A Country with Short-Term Memory

Our politics are all about the now. People are only talking about the present: the unemployment rate today is 8.4%, troops’ withdrawal from Iraq in late December, Newt Gingrich’s lead in the Republican field etc. But why do they not care about the past?

The 2012 election reflects this sentiment. Both President Obama and even some candidates in the Republican field have skeletons in their closets that people are all too excited to forget about.

The founder of modern day conservatism, Edmund Burke, was absolutely right when he said, “those who don’t know history are destined to repeat it.”  If people choose not to analyze the history of current Presidential candidates, America will experience another failed Presidency; the U.S. cannot afford that.  $15 trillion in debt, an entitlement crisis, a flawed tax system, and a crumbling education are nothing to scoff at.  As a country, there are too many pivotal issues at hand to waste an election on a candidate who will hesitate to bring the change that America really needs.

In a recent speech blasting health care companies, Obama said, “at a time when everybody’s getting hammered, they’re making record profits, and premiums are going up.  What’s the constraint on that?”

The President’s plan intended to levy competition in the health care market, thus lowering prices. This illustrates perfectly why Obama has serious issues with his candidacy.  He says one thing and does another.

Once Obamacare passed the U.S. Senate, health care companies’ stock increased to record highs. Pharmaceutical stocks like Hospital operator Tenet Healthcare rose 6.1%, Merck had a 2.3% increase, Pfizer 1.5% increase, and Express Scripts 2.1%.  Under Obamacare, health care companies are guaranteed profit because of the individual mandate provision of the bill that forces people to purchase health care or be subjected to a fine of $700 to $950.

People also forget about Obama’s close relationship to Wall Street. President Obama received the largest campaign contribution in history from Wall Street.  Obama received $1,013,091 from Goldman Sachs, $808,799 from JP Morgan Chase & Co., $736,771 from Citigroup Inc.; the list of Wall Street supporters goes on and on.  He receives support from Wall Street, yet endorses Occupy Wall Street.  The President is excellent at sending mixed messages.

Yet, Obama is not the only candidate in the upcoming election that has been absolved by America’s short-term memory.

Mitt Romney is not a conservative.  As the Governor of Massachusetts, Romney supported several conservative ‘mortal sins’.  Fox News anchor Brett Baier pointed out in a recent interview that Romney flip-flopped on several issues such as global warming, abortion, gun control, health care, gay marriage, and immigration.  At one point, he was pro-choice, against the Second Amendment, for amnesty, and for cap-and-trade.  These are abhorrent to true conservatives, yet somehow Romney finds himself near the front of the Republican field.  Have people forgotten that Mitt pitched left?  How can we, as conservatives, be certain that Mitt won’t return to his left-leaning tendencies if he is to assume the position of the Presidency?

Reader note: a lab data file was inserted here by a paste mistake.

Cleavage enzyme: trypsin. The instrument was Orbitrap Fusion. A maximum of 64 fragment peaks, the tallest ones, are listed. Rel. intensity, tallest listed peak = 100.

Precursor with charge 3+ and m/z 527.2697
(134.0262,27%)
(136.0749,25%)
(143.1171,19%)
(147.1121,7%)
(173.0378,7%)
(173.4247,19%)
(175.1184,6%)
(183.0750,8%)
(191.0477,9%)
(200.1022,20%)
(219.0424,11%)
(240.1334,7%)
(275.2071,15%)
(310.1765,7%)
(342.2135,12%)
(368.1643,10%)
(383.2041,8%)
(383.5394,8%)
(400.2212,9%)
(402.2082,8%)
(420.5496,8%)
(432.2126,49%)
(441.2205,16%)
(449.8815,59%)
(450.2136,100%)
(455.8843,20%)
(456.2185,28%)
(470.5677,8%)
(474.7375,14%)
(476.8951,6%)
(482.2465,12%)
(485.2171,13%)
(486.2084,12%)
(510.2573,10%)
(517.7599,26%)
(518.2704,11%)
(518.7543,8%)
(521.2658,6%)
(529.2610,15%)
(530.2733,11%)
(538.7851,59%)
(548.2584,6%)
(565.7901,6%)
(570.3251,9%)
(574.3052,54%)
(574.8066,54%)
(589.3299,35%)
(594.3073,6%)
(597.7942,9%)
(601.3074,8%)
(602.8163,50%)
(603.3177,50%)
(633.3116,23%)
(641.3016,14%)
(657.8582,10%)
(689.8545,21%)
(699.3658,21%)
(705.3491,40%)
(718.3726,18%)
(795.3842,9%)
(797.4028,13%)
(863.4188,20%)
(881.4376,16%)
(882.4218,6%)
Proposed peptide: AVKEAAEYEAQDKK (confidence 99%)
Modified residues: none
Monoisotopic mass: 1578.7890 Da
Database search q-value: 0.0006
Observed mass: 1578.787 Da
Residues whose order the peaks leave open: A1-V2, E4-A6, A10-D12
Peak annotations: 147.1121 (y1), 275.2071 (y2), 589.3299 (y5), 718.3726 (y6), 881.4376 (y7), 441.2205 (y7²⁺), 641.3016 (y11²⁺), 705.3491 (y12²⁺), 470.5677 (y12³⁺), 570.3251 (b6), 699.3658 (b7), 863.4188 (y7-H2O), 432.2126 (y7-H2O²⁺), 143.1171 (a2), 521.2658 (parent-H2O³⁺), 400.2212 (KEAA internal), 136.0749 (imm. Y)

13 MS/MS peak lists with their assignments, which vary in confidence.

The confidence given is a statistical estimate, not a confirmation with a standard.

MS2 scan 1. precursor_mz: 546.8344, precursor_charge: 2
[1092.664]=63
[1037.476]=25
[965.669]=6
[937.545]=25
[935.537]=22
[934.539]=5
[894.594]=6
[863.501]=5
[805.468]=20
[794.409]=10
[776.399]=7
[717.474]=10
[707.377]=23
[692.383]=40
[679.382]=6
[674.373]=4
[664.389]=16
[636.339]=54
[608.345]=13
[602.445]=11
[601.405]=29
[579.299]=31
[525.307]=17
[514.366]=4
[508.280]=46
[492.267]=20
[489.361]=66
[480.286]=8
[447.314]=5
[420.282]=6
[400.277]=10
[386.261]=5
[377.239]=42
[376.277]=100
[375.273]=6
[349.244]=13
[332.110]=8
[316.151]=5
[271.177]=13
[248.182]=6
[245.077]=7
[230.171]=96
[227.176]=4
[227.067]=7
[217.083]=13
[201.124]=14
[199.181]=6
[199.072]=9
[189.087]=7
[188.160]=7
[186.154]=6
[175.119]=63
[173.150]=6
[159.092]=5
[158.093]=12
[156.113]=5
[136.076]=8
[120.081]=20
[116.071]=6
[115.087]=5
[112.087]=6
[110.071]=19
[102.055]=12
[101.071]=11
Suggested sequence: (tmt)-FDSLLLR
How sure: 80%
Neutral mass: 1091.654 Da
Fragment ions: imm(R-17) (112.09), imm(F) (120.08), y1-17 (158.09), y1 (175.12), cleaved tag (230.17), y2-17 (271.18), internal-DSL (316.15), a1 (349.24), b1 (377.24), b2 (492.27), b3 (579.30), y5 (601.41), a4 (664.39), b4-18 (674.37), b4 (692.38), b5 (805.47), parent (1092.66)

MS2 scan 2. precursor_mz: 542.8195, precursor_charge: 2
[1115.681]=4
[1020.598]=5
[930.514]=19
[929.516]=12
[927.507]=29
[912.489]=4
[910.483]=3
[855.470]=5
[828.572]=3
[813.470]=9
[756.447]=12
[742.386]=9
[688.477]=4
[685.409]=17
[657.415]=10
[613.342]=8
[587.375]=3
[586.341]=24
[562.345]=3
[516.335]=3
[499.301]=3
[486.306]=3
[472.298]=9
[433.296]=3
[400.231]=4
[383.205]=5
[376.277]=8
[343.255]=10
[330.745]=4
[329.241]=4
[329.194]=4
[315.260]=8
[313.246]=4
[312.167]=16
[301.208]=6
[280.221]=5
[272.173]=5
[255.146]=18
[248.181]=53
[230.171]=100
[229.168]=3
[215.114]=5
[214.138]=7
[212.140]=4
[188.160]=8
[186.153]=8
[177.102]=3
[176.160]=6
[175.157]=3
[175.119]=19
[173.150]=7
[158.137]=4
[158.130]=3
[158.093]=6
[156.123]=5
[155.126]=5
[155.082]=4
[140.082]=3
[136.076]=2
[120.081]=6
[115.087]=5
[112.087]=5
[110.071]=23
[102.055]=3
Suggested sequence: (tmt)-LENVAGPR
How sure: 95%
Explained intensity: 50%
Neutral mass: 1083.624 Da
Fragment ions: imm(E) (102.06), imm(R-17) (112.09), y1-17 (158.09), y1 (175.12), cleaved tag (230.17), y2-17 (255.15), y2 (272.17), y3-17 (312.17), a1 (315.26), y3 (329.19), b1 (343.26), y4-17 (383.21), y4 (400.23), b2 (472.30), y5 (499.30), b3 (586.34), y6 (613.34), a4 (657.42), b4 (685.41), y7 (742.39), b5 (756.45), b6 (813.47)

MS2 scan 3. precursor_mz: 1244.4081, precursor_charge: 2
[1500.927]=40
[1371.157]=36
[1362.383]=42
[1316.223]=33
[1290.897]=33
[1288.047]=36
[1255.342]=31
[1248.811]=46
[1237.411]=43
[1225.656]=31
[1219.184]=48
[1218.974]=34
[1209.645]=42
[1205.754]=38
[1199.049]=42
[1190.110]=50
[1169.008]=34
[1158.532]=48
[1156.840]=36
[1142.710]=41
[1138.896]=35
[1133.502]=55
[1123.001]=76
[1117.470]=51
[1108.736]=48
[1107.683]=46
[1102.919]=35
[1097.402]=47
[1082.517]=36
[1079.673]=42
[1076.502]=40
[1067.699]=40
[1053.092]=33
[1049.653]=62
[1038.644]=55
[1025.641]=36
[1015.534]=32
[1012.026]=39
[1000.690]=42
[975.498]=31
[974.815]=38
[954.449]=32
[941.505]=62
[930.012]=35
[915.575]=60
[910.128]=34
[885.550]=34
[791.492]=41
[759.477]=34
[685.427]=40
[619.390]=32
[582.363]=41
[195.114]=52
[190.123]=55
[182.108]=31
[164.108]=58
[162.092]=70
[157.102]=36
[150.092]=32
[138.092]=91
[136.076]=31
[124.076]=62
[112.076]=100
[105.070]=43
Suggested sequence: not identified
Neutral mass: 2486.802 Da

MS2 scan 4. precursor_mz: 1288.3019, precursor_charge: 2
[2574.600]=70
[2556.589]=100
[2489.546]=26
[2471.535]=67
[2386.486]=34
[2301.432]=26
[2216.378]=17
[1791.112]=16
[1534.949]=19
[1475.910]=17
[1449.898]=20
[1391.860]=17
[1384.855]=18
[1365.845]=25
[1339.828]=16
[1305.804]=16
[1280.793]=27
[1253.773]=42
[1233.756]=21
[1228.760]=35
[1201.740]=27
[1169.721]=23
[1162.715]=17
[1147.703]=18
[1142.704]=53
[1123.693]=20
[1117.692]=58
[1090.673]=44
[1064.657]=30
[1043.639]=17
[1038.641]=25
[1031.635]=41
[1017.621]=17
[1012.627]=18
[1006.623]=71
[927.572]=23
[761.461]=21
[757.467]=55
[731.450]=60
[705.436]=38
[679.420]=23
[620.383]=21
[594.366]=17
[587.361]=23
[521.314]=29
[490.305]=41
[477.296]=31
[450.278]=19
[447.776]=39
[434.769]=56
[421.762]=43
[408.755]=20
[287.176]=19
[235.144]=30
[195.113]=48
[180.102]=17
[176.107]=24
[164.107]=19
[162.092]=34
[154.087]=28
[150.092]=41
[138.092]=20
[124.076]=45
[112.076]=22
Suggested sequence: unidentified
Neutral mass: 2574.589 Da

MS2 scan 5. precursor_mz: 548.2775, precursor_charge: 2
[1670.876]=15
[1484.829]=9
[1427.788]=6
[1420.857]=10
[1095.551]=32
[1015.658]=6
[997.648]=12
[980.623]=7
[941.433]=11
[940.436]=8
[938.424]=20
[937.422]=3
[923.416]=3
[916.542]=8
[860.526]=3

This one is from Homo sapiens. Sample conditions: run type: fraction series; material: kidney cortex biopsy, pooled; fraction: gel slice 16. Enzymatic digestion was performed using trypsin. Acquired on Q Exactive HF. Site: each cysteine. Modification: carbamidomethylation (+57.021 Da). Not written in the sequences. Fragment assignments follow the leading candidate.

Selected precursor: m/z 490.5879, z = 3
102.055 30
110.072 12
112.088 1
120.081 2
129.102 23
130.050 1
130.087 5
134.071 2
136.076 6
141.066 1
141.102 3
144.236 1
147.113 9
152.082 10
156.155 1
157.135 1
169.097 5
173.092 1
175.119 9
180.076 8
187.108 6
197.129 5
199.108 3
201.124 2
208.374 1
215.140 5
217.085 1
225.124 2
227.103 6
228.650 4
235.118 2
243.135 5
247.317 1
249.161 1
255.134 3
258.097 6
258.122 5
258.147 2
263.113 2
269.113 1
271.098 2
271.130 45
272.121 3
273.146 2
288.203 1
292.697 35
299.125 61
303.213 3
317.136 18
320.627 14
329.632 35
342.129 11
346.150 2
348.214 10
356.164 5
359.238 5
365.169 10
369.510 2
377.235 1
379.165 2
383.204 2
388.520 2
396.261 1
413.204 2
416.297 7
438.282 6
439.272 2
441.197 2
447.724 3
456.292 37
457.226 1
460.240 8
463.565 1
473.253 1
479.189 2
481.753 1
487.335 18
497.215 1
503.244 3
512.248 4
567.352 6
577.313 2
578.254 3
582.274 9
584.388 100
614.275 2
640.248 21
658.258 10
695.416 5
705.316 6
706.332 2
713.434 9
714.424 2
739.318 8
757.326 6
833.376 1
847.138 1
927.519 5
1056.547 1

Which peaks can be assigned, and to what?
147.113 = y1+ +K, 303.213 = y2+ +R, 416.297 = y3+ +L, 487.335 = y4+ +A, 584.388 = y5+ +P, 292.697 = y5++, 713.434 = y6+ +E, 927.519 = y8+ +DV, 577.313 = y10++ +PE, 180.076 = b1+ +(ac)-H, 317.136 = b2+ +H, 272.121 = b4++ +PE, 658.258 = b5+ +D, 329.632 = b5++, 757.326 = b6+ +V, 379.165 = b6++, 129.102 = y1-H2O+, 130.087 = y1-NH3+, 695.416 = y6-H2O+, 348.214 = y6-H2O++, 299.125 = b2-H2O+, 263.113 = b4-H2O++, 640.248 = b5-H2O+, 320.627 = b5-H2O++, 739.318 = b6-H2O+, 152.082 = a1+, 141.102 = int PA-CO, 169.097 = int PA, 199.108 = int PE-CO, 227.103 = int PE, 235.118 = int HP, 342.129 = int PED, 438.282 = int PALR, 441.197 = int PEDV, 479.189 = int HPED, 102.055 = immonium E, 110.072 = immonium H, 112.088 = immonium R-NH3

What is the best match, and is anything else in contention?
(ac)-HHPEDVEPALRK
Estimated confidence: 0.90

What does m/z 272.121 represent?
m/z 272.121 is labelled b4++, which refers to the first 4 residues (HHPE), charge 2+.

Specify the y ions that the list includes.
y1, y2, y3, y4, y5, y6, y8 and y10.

Same goes for Former Speaker of the House, Newt Gingrich.  Few would argue that Newt also has dirty laundry; at one point, Gingrich supported an individual mandate idea like the one implemented in Obamacare.  On October 28th, 2011 Gingrich said, “’I absolutely [supported the individual mandate] with the Heritage Foundation against Hillarycare.” But in 1993, Gingrich stated on Meet the Press that “’I am for people, individuals — exactly like automobile insurance — individuals having health insurance and being required to have health insurance.”  So which is it, Newt?

The Former Speaker of the House also received $1.6 million from Fannie Mae and Freddie Mac from 1998 to 2008 working as a consultant.  These are the same mortgage lenders that were forced into the reckless housing crisis and the same lenders that accepted $160 billion in bailouts from TARP in 2008.

Additionally, Gingrich vehemently opposed Congressman Paul Ryan’s plan that would have pushed for bold entitlement reform.  He commented last spring on Meet the Press by saying, “I don’t think imposing radical change from the right or the left is a very good way for a free society to operate.”  In my opinion, Ryan’s plan was not “right wing social engineering,” as Gingrich labeled it, but rather a responsible attempt at conservative reform to Medicare.  Newt stated in the same interview, “I’m against Obamacare, which is imposing radical change, and I would be against a conservative imposing radical change.”  Newt, we need radical change.

People forget about flip-flops; they don’t want to see them.  Obama and even some of the leaders of the 2012 GOP field are terrible excuses for conservative candidates.  If people remembered the past, then Obama wouldn’t have a shot in the world at a second term.  If people remembered the past, Mitt Romney would fail for lying about his record and being inconsistent; Newt would have the same problem.